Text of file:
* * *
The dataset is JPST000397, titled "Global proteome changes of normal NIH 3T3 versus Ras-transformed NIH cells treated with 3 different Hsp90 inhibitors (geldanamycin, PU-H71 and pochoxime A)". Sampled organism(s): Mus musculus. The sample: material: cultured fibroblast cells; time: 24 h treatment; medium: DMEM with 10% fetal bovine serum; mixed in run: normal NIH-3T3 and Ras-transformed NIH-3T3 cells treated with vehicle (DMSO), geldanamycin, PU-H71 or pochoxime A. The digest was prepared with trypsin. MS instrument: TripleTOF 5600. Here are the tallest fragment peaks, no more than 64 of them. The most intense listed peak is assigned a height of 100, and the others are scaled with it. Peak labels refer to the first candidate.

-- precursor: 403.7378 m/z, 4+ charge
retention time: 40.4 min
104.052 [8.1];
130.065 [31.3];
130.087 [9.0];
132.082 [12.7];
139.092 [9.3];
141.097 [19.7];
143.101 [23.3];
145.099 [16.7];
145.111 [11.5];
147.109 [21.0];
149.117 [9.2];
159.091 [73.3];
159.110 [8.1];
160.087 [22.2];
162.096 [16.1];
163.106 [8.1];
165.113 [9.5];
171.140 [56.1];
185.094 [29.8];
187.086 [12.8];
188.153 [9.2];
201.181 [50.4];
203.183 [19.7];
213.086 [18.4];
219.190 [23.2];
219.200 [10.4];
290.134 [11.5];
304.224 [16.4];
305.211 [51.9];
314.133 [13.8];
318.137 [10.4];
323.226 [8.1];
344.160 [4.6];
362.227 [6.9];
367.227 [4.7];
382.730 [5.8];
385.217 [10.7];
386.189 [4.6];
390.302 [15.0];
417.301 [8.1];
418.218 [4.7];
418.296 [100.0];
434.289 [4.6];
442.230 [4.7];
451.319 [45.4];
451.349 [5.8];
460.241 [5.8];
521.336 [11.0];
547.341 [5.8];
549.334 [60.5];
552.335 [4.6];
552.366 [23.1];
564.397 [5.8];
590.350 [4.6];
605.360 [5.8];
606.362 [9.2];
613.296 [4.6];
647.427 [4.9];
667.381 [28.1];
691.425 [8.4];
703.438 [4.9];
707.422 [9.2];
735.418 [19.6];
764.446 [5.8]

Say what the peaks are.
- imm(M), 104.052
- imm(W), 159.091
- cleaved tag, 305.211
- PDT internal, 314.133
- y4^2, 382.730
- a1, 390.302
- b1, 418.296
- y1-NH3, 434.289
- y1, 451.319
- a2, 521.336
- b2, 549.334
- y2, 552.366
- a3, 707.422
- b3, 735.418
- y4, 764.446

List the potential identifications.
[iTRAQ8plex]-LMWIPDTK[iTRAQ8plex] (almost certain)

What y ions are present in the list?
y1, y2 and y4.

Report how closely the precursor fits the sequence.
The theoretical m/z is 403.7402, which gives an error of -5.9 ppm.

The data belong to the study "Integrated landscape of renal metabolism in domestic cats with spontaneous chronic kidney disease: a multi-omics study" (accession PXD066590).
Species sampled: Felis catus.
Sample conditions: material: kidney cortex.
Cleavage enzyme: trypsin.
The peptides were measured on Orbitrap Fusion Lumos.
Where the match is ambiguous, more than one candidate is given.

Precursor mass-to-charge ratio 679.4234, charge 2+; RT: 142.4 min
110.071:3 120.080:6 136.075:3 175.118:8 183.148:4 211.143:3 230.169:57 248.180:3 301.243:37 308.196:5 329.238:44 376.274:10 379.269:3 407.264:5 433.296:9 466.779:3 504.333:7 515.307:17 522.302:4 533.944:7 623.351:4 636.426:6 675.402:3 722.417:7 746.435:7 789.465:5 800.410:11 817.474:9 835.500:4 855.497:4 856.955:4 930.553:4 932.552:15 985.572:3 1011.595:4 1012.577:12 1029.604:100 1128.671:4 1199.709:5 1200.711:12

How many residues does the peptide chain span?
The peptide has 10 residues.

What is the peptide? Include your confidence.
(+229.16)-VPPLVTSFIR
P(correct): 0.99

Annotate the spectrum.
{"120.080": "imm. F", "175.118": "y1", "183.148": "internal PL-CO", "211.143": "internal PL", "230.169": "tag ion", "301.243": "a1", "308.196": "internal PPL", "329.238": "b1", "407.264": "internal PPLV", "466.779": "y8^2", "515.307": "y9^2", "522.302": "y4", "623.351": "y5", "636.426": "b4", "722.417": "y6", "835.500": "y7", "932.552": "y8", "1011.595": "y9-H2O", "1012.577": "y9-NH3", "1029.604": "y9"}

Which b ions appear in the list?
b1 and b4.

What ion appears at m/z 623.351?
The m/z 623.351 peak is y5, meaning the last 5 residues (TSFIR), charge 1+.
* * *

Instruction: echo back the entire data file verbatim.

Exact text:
The dataset is JPST000397, titled "Global proteome changes of normal NIH 3T3 versus Ras-transformed NIH cells treated with 3 different Hsp90 inhibitors (geldanamycin, PU-H71 and pochoxime A)". Sampled organism(s): Mus musculus. The sample: material: cultured fibroblast cells; time: 24 h treatment; medium: DMEM with 10% fetal bovine serum; mixed in run: normal NIH-3T3 and Ras-transformed NIH-3T3 cells treated with vehicle (DMSO), geldanamycin, PU-H71 or pochoxime A. The digest was prepared with trypsin. MS instrument: TripleTOF 5600. Here are the tallest fragment peaks, no more than 64 of them. The most intense listed peak is assigned a height of 100, and the others are scaled with it. Peak labels refer to the first candidate.

-- precursor: 403.7378 m/z, 4+ charge
retention time: 40.4 min
104.052 [8.1];
130.065 [31.3];
130.087 [9.0];
132.082 [12.7];
139.092 [9.3];
141.097 [19.7];
143.101 [23.3];
145.099 [16.7];
145.111 [11.5];
147.109 [21.0];
149.117 [9.2];
159.091 [73.3];
159.110 [8.1];
160.087 [22.2];
162.096 [16.1];
163.106 [8.1];
165.113 [9.5];
171.140 [56.1];
185.094 [29.8];
187.086 [12.8];
188.153 [9.2];
201.181 [50.4];
203.183 [19.7];
213.086 [18.4];
219.190 [23.2];
219.200 [10.4];
290.134 [11.5];
304.224 [16.4];
305.211 [51.9];
314.133 [13.8];
318.137 [10.4];
323.226 [8.1];
344.160 [4.6];
362.227 [6.9];
367.227 [4.7];
382.730 [5.8];
385.217 [10.7];
386.189 [4.6];
390.302 [15.0];
417.301 [8.1];
418.218 [4.7];
418.296 [100.0];
434.289 [4.6];
442.230 [4.7];
451.319 [45.4];
451.349 [5.8];
460.241 [5.8];
521.336 [11.0];
547.341 [5.8];
549.334 [60.5];
552.335 [4.6];
552.366 [23.1];
564.397 [5.8];
590.350 [4.6];
605.360 [5.8];
606.362 [9.2];
613.296 [4.6];
647.427 [4.9];
667.381 [28.1];
691.425 [8.4];
703.438 [4.9];
707.422 [9.2];
735.418 [19.6];
764.446 [5.8]

Say what the peaks are.
- imm(M), 104.052
- imm(W), 159.091
- cleaved tag, 305.211
- PDT internal, 314.133
- y4^2, 382.730
- a1, 390.302
- b1, 418.296
- y1-NH3, 434.289
- y1, 451.319
- a2, 521.336
- b2, 549.334
- y2, 552.366
- a3, 707.422
- b3, 735.418
- y4, 764.446

List the potential identifications.
[iTRAQ8plex]-LMWIPDTK[iTRAQ8plex] (almost certain)

What y ions are present in the list?
y1, y2 and y4.

Report how closely the precursor fits the sequence.
The theoretical m/z is 403.7402, which gives an error of -5.9 ppm.

The data belong to the study "Integrated landscape of renal metabolism in domestic cats with spontaneous chronic kidney disease: a multi-omics study" (accession PXD066590).
Species sampled: Felis catus.
Sample conditions: material: kidney cortex.
Cleavage enzyme: trypsin.
The peptides were measured on Orbitrap Fusion Lumos.
Where the match is ambiguous, more than one candidate is given.

Precursor mass-to-charge ratio 679.4234, charge 2+; RT: 142.4 min
110.071:3 120.080:6 136.075:3 175.118:8 183.148:4 211.143:3 230.169:57 248.180:3 301.243:37 308.196:5 329.238:44 376.274:10 379.269:3 407.264:5 433.296:9 466.779:3 504.333:7 515.307:17 522.302:4 533.944:7 623.351:4 636.426:6 675.402:3 722.417:7 746.435:7 789.465:5 800.410:11 817.474:9 835.500:4 855.497:4 856.955:4 930.553:4 932.552:15 985.572:3 1011.595:4 1012.577:12 1029.604:100 1128.671:4 1199.709:5 1200.711:12

How many residues does the peptide chain span?
The peptide has 10 residues.

What is the peptide? Include your confidence.
(+229.16)-VPPLVTSFIR
P(correct): 0.99

Annotate the spectrum.
{"120.080": "imm. F", "175.118": "y1", "183.148": "internal PL-CO", "211.143": "internal PL", "230.169": "tag ion", "301.243": "a1", "308.196": "internal PPL", "329.238": "b1", "407.264": "internal PPLV", "466.779": "y8^2", "515.307": "y9^2", "522.302": "y4", "623.351": "y5", "636.426": "b4", "722.417": "y6", "835.500": "y7", "932.552": "y8", "1011.595": "y9-H2O", "1012.577": "y9-NH3", "1029.604": "y9"}

Which b ions appear in the list?
b1 and b4.

What ion appears at m/z 623.351?
The m/z 623.351 peak is y5, meaning the last 5 residues (TSFIR), charge 1+.